With pro drivers required to commit to The Big M, is carding four amateur races beyond the pale?

With pro drivers required to commit to The Big M, is carding four amateur races beyond the pale?

March 31, 2022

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The pros and cons of the GSY.

by Debbie Little

The GSY amateur races have become a regular selection on The Meadowlands’ Friday night menu.

Although not everyone’s cup of tea, the races have been consumed in a big way at the windows.

But a week ago Tuesday, when the Friday (March 25) draw showed four GSY races, a discussion started on Twitter.

The original post basically questioned why the track would mandate the best drivers in the world to compete in March only to have four races given away to a bunch of amateurs.

It’s unclear if it’s the amateurs, the mandate or the combination of the two that is unappealing to the author of the tweet, but the majority of the replies were focused on the GSY. One said these races are a black eye to a prestigious track, another refuses to bet amateurs and thinks they belong at a fair track, while another likened them to the New York Knicks taking people out of the stands to play for a quarter.

When asked to explain the point of these races, the author of the original tweet wrote “They always have full fields and people bet them hard. Pretty much that’s it.”

Since having full fields and being well bet can in no way, shape, or form be considered to be a negative, maybe a lot of it is about the “A” word.

“Amateur” can have a stigma connected to it since most consider the definition to be incompetent or inept, rather than someone being unpaid.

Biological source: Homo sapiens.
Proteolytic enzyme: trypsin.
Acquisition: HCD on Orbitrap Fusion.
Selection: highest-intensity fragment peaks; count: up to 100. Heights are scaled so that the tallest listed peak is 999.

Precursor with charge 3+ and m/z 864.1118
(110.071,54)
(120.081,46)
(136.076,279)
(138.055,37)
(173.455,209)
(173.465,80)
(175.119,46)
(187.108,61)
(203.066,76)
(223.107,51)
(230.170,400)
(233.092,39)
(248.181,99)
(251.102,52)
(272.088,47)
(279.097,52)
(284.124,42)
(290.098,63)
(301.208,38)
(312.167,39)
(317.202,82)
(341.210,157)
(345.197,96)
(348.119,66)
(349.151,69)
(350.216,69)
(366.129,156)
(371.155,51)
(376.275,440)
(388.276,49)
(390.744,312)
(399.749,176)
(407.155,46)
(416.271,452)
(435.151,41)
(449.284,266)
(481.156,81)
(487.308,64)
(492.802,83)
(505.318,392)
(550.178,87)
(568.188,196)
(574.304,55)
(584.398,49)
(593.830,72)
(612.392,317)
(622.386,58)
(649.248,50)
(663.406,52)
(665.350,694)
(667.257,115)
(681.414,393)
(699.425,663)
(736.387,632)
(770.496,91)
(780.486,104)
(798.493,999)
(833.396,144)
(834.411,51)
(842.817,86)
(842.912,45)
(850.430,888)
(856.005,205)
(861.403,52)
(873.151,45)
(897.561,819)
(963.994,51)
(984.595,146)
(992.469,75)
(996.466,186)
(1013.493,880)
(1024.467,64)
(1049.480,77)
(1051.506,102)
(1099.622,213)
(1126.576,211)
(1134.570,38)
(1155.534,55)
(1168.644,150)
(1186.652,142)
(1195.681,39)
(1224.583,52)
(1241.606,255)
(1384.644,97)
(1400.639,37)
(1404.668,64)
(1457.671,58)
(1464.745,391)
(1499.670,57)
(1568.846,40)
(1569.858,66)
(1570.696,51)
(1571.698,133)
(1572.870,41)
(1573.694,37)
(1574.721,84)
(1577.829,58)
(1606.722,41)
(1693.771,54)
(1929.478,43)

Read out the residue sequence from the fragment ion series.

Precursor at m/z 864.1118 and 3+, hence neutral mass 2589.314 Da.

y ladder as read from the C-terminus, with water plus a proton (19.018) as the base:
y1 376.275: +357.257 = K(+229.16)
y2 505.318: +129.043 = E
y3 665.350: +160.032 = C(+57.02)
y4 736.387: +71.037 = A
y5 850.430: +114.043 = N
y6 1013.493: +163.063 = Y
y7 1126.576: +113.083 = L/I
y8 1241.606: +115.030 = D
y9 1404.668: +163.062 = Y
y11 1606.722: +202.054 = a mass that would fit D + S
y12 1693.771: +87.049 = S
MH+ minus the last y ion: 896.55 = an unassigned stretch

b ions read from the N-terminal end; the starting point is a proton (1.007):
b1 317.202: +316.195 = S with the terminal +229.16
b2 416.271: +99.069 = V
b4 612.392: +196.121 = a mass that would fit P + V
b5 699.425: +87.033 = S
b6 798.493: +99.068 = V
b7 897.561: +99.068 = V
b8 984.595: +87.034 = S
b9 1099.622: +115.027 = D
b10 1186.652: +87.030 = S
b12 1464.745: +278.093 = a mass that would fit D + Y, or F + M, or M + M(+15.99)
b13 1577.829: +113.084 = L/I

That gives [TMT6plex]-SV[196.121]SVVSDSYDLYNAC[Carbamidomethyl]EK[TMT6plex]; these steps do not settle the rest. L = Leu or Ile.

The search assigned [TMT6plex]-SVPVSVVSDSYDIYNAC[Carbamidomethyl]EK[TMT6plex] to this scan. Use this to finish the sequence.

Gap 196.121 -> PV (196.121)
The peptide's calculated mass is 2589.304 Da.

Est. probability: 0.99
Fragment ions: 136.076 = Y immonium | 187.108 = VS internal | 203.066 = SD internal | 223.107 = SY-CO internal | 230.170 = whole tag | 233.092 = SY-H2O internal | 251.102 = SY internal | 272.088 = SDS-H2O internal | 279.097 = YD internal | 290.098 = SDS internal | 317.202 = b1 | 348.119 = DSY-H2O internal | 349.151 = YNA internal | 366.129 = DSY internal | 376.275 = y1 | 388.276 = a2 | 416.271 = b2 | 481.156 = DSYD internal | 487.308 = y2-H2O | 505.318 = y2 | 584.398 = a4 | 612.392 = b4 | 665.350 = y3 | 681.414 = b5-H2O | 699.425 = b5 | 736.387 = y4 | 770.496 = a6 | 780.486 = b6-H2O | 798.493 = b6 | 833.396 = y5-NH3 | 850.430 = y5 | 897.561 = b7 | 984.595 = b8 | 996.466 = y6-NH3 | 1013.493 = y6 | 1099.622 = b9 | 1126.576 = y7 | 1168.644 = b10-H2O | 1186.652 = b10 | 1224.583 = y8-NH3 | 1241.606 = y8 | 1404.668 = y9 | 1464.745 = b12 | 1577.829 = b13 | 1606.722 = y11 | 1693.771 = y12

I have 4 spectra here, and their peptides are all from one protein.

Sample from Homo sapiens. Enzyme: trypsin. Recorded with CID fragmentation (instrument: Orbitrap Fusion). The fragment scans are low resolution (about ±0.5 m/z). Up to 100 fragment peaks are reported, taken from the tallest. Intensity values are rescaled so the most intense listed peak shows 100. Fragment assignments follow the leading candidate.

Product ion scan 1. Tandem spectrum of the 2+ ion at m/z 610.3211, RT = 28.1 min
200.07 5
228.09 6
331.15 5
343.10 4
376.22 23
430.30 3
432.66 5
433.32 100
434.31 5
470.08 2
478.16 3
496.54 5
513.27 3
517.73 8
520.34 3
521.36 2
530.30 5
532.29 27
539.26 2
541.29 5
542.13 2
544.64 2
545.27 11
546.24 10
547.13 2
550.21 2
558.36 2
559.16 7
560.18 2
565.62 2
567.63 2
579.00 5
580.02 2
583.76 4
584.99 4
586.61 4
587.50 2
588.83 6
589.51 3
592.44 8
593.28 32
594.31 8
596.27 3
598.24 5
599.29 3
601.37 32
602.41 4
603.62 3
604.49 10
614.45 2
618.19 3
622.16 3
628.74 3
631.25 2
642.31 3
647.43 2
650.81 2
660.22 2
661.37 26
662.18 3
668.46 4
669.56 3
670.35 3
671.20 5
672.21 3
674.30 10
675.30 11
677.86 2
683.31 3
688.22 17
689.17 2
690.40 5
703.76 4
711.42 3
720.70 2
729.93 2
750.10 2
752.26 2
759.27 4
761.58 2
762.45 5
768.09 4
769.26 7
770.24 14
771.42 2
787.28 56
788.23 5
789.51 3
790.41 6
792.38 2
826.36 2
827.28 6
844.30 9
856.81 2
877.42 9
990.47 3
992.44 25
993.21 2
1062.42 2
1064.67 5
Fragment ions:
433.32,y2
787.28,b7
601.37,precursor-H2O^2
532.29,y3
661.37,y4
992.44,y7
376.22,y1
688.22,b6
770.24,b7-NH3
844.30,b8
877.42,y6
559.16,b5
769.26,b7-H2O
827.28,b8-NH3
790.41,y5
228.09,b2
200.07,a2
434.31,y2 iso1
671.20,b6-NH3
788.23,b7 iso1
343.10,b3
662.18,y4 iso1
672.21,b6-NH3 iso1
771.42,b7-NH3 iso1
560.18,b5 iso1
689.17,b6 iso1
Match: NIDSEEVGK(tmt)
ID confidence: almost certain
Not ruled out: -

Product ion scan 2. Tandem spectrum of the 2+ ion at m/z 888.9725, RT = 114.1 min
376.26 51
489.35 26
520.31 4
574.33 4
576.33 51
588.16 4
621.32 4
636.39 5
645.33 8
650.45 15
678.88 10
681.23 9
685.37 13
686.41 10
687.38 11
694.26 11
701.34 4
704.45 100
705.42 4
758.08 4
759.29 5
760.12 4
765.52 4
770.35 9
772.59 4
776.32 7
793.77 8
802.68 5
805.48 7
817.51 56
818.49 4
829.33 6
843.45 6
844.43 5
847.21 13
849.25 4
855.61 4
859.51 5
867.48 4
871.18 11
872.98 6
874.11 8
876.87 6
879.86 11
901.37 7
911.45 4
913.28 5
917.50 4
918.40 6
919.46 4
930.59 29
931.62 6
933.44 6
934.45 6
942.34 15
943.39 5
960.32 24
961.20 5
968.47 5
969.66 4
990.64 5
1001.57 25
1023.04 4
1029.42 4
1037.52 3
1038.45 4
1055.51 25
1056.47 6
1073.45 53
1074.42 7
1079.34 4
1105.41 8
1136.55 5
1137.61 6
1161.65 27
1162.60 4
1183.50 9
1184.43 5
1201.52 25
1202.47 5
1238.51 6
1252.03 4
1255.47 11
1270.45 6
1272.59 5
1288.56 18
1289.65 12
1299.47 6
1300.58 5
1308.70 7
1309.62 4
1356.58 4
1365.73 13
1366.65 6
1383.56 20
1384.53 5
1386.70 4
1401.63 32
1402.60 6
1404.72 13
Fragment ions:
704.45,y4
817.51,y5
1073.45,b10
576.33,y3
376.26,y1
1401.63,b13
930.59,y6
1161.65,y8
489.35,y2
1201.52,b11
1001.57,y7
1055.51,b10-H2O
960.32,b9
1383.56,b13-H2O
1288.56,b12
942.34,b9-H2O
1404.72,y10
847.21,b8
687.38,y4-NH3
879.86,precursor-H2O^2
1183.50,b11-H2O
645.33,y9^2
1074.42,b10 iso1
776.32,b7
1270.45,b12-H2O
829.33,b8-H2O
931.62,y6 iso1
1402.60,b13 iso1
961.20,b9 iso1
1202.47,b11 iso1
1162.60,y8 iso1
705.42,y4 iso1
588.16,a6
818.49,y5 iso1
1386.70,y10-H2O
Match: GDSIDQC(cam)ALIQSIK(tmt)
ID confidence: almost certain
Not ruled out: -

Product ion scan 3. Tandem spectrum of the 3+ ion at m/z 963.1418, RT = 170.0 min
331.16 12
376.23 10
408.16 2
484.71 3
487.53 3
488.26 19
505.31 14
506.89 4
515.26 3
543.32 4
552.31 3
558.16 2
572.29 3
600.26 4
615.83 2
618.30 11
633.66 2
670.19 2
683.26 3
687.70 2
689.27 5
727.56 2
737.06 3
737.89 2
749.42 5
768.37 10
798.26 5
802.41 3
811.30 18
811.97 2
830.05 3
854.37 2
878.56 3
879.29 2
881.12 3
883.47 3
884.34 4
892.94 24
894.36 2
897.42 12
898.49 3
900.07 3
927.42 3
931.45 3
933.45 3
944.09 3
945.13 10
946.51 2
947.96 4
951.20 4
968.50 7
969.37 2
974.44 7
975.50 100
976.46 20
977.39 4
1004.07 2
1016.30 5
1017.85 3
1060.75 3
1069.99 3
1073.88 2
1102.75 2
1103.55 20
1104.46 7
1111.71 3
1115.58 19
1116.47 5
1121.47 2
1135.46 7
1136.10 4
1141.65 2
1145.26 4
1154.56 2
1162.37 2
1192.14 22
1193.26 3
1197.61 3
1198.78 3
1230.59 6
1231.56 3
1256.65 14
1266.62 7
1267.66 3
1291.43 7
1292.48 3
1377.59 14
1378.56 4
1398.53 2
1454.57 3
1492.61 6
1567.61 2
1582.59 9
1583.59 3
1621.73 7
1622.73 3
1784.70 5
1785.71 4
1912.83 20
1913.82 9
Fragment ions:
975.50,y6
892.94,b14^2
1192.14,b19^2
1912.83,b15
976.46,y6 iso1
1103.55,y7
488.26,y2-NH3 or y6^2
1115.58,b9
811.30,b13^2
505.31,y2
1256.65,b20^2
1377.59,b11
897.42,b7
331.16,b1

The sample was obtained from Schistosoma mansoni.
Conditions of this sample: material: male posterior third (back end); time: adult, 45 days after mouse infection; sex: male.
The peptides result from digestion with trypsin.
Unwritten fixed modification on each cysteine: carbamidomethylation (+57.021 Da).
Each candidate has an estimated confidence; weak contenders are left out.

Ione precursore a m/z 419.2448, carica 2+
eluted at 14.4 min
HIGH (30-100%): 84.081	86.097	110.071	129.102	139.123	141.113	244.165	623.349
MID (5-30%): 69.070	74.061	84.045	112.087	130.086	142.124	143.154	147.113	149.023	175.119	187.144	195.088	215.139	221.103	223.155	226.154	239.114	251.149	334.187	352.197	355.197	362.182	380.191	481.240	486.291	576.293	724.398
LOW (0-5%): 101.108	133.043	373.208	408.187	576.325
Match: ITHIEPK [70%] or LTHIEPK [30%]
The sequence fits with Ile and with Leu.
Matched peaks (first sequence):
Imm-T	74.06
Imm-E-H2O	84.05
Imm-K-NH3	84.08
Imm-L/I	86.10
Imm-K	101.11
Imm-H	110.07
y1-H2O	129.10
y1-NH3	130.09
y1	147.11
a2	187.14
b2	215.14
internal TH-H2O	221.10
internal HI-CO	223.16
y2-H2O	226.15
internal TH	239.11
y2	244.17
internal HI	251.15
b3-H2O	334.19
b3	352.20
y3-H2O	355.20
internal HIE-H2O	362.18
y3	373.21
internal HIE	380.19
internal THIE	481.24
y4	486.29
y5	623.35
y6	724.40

GSY member Tony Verruso, the 2021 Amateur Driver of the Year, tries to take the tweets in stride.

“Of course it bothers you when somebody makes an off comment about what you do, but I don’t take it to heart,” said Verruso. “If you don’t like it, don’t bet it. What’s the big deal? Obviously, other people do because it’s getting bet.

“Somebody said to me ‘How can you be an amateur, you’ve won so many races?’ I said, amateur doesn’t mean novice. There’s a difference. Most of us have been racing for 20 years.”

Perhaps it’s as simple as the number of amateur races is too many for some.

“Four races is a lot of races, but they’ve also done this all winter long, so this is nothing new,” said pro driver Scott Zeron. “I honestly think it’s a great outlet and I hope more people get interested in it. It’s super fun and it gets those guys to buy horses, too.”

In September, November and December of 2021, the GSY averaged slightly over three races per card on the 12 nights that they competed.

In January and February of 2022, they only had two races per night, but since the beginning of March, they’ve been at three until last week, when they went to four.

“If I had 300 [entries] in the box for a double draw, I wouldn’t have to be going three or four divisions of amateurs,” said Meadowlands’ race secretary Scott Warren. “And the GSY has been there through thick and thin. There’ve been 16 different drivers win in the GSY this year so far and they bring people to the track when they’re racing.

“It’d be different if we were putting them on the track and they weren’t betting any money, but they are betting money on those races.”

This week, Warren had 256 in the box, up 30 over the corresponding weekend from last year and five more than last week. But with Harrah’s Philadelphia opening on April 3, it’s only going to get harder to fill races.

One of the things that make the GSY races attractive to bettors is full fields. Warren has acknowledged that the track handles more on a full field of bottom level horses than on a short field of good ones.

“The one week that we had [GSY] races one, three and five was the night that gave us the Pick-5 carryover for the Saturday night because they were part of the longshots,” said Warren.

GSY’s Cote Keim won at 60-1 and was a major factor in the only Pick-5 carryover of the year, a pool that swelled to well over $300,000 the following night.

The Friday night that Warren referred to was on March 11, where the three GSY 10-horse fields saw $737,604 bet, good for an average of more than $245,000 per race. To put that into some perspective, when the average per race is $245,000 for a 13-race card, the total handle is $3.1 million.